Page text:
I would like to brief here about one of the rules in vSan storage policy i.e., Force Provisioning, it may sound very easy, but at times can put the environment in trouble.
Force provisioning is the rule which can be selected when creating a new storage policy as shown below: I has only two options "YES" or "NO"
When Force provisioning is set to "YES" :
If the option is set to Yes, the object is provisioned even if the other rules defined i.e., Primary level of failures to tolerate, Number of disk stripes per object, and Flash read cache reservation policies specified in the storage policy cannot be satisfied by the datastore. Use this parameter in bootstrapping scenarios and during an outage when standard provisioning is no longer possible.
When requirements in a storage policy cannot be met:
Virtual SAN attempts to deploy a VM that it meets all requirements of a VM Storage Policy. If it cannot do this, it will attempt a much simpler placement with requirements reduced to the following:
- NumberOfFailuresToTolerate = 0
- NumberOfDiskStripesPerObject = 1
- FlashReadCacheReservation = 0
This means Virtual SAN will attempt to create an object with just one component mapped to an object.
For example, if an object asks for FTT=2 that can’t be met, immediately tries FTT=0 instead of FTT =1, if the ForceProvisioning requirement is set in the policy.
Similarly, if there is a requirement for FTT=1 and SW=5 but Virtual SAN doesn’t have enough capacity devices to accommodate SW=5, if ForceProvisioning is set it will fall back to using a policy of FTT=0, SW=1. To simplify this, if the requirement is not met, the least possible settings are picked up automatically.
when resources become available in the cluster:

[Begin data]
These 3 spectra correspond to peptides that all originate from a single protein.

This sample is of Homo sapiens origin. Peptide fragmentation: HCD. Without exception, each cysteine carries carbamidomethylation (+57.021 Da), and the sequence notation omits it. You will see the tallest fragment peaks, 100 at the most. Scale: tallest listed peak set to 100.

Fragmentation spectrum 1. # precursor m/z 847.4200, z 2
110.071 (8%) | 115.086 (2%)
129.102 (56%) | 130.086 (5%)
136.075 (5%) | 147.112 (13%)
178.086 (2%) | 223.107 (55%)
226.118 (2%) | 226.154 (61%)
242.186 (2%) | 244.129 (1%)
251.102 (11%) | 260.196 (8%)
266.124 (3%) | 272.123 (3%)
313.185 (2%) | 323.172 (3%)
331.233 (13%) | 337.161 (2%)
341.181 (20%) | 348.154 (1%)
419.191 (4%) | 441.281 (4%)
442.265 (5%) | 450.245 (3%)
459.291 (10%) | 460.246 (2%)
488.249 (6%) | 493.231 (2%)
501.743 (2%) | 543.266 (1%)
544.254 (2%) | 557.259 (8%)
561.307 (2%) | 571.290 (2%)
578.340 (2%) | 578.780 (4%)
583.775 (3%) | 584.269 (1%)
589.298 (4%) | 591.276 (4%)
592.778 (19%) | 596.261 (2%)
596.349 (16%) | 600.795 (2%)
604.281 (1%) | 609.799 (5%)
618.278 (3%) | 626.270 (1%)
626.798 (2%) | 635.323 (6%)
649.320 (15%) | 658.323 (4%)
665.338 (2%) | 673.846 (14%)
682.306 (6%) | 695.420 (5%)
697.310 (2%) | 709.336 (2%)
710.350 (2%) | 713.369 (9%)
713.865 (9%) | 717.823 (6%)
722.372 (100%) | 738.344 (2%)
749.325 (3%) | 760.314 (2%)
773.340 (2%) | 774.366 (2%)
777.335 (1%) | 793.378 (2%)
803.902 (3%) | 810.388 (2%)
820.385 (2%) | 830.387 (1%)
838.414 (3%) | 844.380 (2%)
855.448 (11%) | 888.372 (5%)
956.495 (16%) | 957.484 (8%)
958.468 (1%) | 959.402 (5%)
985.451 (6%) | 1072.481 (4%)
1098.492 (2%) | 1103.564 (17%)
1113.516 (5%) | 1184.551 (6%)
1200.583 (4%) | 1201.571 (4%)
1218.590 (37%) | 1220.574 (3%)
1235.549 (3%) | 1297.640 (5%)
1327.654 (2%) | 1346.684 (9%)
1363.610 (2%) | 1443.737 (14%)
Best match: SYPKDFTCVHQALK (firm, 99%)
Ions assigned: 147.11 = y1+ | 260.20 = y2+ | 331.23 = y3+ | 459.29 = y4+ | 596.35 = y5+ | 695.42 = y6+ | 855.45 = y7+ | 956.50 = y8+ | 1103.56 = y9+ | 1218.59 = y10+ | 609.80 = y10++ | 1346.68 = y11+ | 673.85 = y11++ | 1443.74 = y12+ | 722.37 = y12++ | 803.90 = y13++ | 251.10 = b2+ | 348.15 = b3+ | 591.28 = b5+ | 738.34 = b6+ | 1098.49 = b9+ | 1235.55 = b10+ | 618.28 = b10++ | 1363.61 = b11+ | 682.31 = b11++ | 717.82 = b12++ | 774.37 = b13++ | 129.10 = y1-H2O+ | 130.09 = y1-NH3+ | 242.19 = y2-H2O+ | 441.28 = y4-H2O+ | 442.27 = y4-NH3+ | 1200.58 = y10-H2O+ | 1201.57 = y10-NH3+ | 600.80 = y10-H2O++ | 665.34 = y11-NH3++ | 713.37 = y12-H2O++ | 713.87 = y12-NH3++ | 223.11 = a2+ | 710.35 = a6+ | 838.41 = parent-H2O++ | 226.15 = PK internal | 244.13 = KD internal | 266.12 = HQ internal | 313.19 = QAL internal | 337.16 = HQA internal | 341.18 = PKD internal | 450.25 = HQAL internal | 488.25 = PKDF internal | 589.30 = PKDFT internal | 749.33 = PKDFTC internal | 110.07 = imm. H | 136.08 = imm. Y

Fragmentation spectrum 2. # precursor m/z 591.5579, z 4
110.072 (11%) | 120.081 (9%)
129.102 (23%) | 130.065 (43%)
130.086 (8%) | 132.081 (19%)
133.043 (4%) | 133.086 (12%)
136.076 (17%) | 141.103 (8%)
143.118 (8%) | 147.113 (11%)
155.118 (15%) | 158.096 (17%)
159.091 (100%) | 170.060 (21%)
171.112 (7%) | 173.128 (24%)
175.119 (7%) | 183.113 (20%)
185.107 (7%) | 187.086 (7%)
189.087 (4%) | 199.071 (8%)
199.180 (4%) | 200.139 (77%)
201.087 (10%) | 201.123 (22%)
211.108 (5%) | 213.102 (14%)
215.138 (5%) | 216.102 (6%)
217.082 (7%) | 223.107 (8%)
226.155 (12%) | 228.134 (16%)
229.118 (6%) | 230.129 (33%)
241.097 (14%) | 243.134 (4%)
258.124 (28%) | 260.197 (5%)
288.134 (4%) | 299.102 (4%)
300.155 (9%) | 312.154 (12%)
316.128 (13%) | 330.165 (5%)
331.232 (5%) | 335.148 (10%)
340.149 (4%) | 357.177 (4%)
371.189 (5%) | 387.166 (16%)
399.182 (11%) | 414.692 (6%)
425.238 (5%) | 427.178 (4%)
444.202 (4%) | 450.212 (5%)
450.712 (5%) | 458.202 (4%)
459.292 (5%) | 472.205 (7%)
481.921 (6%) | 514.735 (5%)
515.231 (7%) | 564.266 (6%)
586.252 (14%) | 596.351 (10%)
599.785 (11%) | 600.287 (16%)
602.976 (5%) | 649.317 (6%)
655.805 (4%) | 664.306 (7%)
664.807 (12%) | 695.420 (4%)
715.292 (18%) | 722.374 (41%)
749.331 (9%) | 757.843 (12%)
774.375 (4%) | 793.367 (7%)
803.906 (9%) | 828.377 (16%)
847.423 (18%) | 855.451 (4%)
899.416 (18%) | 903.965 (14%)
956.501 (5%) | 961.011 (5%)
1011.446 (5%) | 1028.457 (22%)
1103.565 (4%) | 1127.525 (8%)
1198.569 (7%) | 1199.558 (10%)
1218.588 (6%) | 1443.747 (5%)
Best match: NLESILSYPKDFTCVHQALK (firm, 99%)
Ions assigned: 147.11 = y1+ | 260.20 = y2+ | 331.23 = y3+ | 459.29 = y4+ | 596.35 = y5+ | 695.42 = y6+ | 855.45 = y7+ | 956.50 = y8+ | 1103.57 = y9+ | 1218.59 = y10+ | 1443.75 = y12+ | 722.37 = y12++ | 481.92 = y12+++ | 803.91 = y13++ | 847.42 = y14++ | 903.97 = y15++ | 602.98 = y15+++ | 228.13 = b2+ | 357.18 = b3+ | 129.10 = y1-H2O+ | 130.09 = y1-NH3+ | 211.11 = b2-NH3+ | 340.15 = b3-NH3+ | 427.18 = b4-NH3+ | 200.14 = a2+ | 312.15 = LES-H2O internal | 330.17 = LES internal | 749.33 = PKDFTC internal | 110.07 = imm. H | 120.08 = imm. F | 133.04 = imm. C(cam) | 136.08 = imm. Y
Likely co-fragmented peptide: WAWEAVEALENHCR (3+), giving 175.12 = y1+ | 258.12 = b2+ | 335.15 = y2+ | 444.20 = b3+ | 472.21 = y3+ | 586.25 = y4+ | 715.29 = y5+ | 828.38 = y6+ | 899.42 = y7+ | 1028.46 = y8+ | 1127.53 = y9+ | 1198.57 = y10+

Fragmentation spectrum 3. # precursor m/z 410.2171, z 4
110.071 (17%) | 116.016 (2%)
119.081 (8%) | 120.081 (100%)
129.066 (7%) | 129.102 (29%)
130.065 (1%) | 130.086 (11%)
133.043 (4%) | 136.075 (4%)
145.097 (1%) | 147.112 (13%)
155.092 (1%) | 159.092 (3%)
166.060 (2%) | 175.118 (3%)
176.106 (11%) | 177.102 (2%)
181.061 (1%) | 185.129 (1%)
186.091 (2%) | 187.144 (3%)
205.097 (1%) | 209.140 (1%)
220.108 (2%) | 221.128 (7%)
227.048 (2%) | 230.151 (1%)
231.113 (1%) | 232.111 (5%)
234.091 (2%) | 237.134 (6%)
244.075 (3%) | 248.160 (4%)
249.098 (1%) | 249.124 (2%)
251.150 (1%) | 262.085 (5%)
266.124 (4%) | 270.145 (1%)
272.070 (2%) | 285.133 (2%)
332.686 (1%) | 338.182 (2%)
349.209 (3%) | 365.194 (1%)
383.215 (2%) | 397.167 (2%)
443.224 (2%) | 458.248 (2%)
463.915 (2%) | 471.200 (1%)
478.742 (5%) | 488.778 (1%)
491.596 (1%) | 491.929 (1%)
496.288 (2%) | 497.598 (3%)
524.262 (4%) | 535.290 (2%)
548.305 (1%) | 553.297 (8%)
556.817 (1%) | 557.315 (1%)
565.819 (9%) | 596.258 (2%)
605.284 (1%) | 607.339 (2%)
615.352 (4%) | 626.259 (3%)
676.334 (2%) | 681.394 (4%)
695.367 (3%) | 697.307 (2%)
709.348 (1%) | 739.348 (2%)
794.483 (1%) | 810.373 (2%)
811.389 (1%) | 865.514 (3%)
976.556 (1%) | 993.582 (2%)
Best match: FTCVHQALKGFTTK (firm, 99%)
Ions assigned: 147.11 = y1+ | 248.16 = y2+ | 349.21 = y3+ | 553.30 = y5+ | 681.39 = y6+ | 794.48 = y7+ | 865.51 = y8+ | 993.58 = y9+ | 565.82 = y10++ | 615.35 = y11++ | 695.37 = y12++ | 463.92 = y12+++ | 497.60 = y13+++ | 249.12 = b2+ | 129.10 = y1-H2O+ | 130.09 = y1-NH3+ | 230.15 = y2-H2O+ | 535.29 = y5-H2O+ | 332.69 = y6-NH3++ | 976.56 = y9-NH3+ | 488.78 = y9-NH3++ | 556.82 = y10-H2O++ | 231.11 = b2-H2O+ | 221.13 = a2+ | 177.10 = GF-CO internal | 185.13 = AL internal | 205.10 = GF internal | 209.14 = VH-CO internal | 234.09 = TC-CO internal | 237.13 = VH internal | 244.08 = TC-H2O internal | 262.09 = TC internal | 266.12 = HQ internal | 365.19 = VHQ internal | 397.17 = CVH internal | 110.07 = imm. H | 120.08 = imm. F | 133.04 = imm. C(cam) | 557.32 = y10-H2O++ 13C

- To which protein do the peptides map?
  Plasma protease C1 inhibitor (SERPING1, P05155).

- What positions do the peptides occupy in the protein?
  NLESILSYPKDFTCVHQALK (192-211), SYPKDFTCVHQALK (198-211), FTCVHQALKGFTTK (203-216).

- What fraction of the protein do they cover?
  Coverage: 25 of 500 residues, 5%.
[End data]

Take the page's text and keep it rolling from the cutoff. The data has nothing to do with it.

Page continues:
Enable Force Provisioning can lead to capacity issues if not properly designed/planned. If number of virtual machines have been force provisioned when requirements are not met, one component per object gets created (FTT=0), once those resources become available through the addition of new hosts or disks, Virtual SAN will automatically consume them on behalf of those virtual machines and try to bring the VM compliant with its policy.
Administrators who use this option to force provision virtual machines need to be aware that once additional resources become available in the cluster, Virtual SAN may immediately consume these resources to try to satisfy the policy settings of virtual machines. This will leave less usable capacity than originally thought.
Risk to be considered:
One of the important considerations to be noted is regarding the maintenance mode of hosts with full data migration. If an object is currently non-compliant due to force provisioning (i.e. FTT=0), then “Full data evacuation” of the object will obviously behave like “Ensure Accessibility”, i.e. the evacuation will allow the object to have reduced availability, exposing it a higher risk. If any of the host in cluster fails and non-compliant vm's are located in those disks of affected host, vm's will be inaccessible - this applies to non-compliant objects.
When Force provisioning is set to "NO" :
The default No is acceptable for most production environments. vSAN fails to provision a virtual machine when the policy requirements are not met.